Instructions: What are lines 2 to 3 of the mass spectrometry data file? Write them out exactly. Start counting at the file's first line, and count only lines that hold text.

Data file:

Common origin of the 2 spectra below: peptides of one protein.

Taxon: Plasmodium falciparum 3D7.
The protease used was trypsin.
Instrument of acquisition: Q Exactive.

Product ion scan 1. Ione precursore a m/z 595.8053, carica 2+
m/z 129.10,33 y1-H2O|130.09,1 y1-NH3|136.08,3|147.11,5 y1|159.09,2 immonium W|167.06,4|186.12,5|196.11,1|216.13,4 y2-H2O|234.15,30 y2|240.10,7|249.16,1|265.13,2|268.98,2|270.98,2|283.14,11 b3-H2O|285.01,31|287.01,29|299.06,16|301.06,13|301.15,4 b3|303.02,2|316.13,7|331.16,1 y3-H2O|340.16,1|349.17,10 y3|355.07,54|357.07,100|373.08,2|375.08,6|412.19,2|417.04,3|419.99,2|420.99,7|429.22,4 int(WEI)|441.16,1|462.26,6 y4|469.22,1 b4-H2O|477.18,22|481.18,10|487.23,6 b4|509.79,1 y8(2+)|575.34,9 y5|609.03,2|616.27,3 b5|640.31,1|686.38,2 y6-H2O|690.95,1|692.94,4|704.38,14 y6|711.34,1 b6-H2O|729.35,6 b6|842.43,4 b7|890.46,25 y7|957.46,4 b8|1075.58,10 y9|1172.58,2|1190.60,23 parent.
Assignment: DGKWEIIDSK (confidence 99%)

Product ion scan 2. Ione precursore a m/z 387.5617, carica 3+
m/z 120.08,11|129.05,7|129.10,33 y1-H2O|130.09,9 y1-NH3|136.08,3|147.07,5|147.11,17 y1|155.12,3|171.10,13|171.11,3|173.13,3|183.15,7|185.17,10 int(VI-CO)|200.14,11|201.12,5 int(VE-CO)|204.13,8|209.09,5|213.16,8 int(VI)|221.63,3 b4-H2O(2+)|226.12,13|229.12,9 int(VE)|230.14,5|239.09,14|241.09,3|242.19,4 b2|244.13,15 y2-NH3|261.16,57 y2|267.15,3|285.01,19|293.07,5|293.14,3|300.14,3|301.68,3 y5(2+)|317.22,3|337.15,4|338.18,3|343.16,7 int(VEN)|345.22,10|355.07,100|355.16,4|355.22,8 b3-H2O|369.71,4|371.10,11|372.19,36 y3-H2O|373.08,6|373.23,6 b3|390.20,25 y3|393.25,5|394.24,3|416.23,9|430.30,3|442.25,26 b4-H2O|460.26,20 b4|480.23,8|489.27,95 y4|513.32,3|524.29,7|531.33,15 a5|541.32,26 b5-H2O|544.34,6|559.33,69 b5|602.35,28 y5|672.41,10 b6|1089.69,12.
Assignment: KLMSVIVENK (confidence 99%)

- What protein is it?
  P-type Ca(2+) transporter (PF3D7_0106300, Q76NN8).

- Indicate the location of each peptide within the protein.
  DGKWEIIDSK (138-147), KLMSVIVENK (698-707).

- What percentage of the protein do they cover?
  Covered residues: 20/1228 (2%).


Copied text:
Taxon: Plasmodium falciparum 3D7.
The protease used was trypsin.